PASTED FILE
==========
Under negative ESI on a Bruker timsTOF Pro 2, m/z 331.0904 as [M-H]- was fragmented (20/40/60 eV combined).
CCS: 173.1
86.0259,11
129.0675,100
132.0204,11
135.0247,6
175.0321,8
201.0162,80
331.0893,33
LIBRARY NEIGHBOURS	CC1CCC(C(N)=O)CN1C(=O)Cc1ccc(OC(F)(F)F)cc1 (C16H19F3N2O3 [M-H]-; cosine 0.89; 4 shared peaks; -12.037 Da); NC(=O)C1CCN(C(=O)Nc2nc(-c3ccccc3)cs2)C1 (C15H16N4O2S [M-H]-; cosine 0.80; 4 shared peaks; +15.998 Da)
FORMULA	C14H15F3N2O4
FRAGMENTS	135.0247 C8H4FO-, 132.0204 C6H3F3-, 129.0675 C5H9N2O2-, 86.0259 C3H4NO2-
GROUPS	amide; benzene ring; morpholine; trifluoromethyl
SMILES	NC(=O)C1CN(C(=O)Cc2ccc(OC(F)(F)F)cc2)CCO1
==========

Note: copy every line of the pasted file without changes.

Under negative ESI on a Bruker timsTOF Pro 2, m/z 331.0904 as [M-H]- was fragmented (20/40/60 eV combined).
CCS: 173.1
86.0259,11
129.0675,100
132.0204,11
135.0247,6
175.0321,8
201.0162,80
331.0893,33
LIBRARY NEIGHBOURS	CC1CCC(C(N)=O)CN1C(=O)Cc1ccc(OC(F)(F)F)cc1 (C16H19F3N2O3 [M-H]-; cosine 0.89; 4 shared peaks; -12.037 Da); NC(=O)C1CCN(C(=O)Nc2nc(-c3ccccc3)cs2)C1 (C15H16N4O2S [M-H]-; cosine 0.80; 4 shared peaks; +15.998 Da)
FORMULA	C14H15F3N2O4
FRAGMENTS	135.0247 C8H4FO-, 132.0204 C6H3F3-, 129.0675 C5H9N2O2-, 86.0259 C3H4NO2-
GROUPS	amide; benzene ring; morpholine; trifluoromethyl
SMILES	NC(=O)C1CN(C(=O)Cc2ccc(OC(F)(F)F)cc2)CCO1